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No Redundant Observations – No Chi Sq. Test
Posted by Alya on May 30, 2019 at 7:10 amhello,
I am alya and I am a student. I have a question regarding Star*net. It’s my first time hands on this software and I have no experience how to interpret the output produced, so recently I was given a task to run my traversing observation using this software and do I have to change any setting in the project option or I should I just stick with the default setting? I hope someone would mind helping me on this problem and share opinions on how to know whether it passes upper bound or level pass
thank you so much,
Norman_Oklahoma replied 5 years, 4 months ago 4 Members · 10 Replies 
10 Replies

Hi,
Starnet is a software that uses least square to adjust all your data to what parameters you enter. Least Squares works when you have redundant observations, meaning having more than one measurements to the station or even just closing your traverse by sitting on the last point and shooting your first point.
It seems you ran your traverse by angles and no distances measured or key into your data.
What is shown in your summary is that you had performed 6 angles observation but did not close onto your first point nor did you have something to hold true like a control point or bearing. using the C or B function. Without any of this inputs, the software is unable to calculate and tell you what is mathematically true as it is unable to calculate.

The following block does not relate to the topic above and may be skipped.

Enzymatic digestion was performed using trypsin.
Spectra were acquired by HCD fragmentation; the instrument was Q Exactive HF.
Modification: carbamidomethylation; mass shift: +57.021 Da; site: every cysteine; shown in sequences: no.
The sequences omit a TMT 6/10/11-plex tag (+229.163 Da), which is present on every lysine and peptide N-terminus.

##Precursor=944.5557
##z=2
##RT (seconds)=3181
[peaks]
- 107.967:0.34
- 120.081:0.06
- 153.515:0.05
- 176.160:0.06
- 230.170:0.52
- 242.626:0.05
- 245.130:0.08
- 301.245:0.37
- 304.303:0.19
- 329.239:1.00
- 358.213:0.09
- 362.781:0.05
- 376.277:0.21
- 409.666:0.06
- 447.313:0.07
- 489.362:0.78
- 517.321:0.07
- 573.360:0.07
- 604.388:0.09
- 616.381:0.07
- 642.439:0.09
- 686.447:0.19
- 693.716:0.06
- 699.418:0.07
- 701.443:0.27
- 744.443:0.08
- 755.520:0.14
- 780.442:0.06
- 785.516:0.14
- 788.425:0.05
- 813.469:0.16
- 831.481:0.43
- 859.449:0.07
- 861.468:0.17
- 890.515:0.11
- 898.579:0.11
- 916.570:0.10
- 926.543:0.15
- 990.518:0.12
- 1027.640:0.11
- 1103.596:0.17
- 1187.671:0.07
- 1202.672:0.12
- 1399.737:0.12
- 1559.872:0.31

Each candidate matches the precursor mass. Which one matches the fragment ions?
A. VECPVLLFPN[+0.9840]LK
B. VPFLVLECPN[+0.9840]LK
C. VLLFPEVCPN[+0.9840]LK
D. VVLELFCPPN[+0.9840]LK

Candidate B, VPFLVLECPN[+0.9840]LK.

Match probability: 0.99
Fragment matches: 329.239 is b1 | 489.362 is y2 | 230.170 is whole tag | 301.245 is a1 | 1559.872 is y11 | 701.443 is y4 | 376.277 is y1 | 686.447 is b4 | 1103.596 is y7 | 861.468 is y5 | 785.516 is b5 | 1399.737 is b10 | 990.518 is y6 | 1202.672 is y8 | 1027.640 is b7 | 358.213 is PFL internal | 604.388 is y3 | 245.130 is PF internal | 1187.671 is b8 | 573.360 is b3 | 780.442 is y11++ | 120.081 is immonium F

If you have measured distances in your traverse maybe you could enter your angles and distance using the M or T observation types. If you have a control point that you started with or at least hold 2 station bearings as fixed. It will give Starrnet something to work with

Sireath is quite right. You appear to have only angle data. At a minimum you also need distances, a starting coordinate, and a bearing basis. If you post your data file we might be able to offer more detailed advise.

thank you so much sireath on your explanation, I kinda get it but I will try to see first what I can to correct this.but what I understand from your explanation is that I’m lack of measurement data such as distance and bearing, but for my case I don’t have those data because I have angle reading from one stn to another stn plus the coordinate of 5 control point, so how can I fix this? I am totally lost

@normanoklahoma, thanks so much i would be happy to do that. I’ll attach the input data that I have key in here.

Your data file looks, in large part, correct as to form. But without distances the angle only data is insufficient to compute positions for the instrument points. Therefore you need to add “! !” to the end of your instrument point coordinates, to “fix” their positions. Then you have both the instrument points and the tied points fixed in place, from which the angles between them can be computed. Then the angular observation data becomes redundant, and the software can evaluate how well the angles fit.
I had a little trouble with the data until I remembered that most of the world outside of the US uses the coordinate order Easting / Northing (xy), instead of the Northing / Easting that is common in the US.